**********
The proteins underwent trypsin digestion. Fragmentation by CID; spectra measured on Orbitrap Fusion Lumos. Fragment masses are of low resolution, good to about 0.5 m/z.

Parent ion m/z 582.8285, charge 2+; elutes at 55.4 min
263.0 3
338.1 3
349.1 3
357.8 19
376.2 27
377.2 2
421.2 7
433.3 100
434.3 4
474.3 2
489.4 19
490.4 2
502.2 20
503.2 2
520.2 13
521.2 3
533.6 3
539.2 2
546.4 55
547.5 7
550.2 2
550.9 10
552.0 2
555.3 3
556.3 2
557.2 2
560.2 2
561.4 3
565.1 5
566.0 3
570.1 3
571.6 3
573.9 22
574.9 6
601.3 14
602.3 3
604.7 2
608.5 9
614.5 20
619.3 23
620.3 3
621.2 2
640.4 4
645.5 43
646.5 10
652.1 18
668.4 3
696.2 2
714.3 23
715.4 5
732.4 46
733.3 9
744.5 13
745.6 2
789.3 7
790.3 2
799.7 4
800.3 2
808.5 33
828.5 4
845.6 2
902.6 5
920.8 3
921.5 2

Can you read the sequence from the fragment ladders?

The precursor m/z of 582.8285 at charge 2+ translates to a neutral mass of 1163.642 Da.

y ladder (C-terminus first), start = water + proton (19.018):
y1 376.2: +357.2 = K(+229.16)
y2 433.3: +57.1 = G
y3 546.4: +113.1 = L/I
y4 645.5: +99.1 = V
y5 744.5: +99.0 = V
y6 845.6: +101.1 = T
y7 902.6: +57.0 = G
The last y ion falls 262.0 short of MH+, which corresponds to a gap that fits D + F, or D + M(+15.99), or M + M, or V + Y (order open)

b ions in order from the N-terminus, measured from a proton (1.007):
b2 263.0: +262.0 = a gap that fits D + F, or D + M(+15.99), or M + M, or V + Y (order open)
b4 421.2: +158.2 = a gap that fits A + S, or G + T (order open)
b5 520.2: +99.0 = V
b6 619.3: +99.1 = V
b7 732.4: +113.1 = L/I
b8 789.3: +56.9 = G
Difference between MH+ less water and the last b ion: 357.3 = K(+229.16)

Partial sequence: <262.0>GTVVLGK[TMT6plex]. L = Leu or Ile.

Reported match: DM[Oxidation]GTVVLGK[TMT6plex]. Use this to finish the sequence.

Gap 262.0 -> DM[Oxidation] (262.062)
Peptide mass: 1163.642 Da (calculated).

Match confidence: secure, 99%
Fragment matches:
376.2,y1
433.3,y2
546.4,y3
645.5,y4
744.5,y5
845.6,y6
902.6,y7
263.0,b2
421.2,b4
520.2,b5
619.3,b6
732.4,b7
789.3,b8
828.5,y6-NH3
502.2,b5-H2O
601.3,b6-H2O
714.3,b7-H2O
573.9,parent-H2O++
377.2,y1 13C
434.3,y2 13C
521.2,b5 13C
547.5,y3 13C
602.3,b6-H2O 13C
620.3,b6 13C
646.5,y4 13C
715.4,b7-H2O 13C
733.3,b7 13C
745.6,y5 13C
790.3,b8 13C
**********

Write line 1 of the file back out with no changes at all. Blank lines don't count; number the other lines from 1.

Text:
The proteins underwent trypsin digestion. Fragmentation by CID; spectra measured on Orbitrap Fusion Lumos. Fragment masses are of low resolution, good to about 0.5 m/z.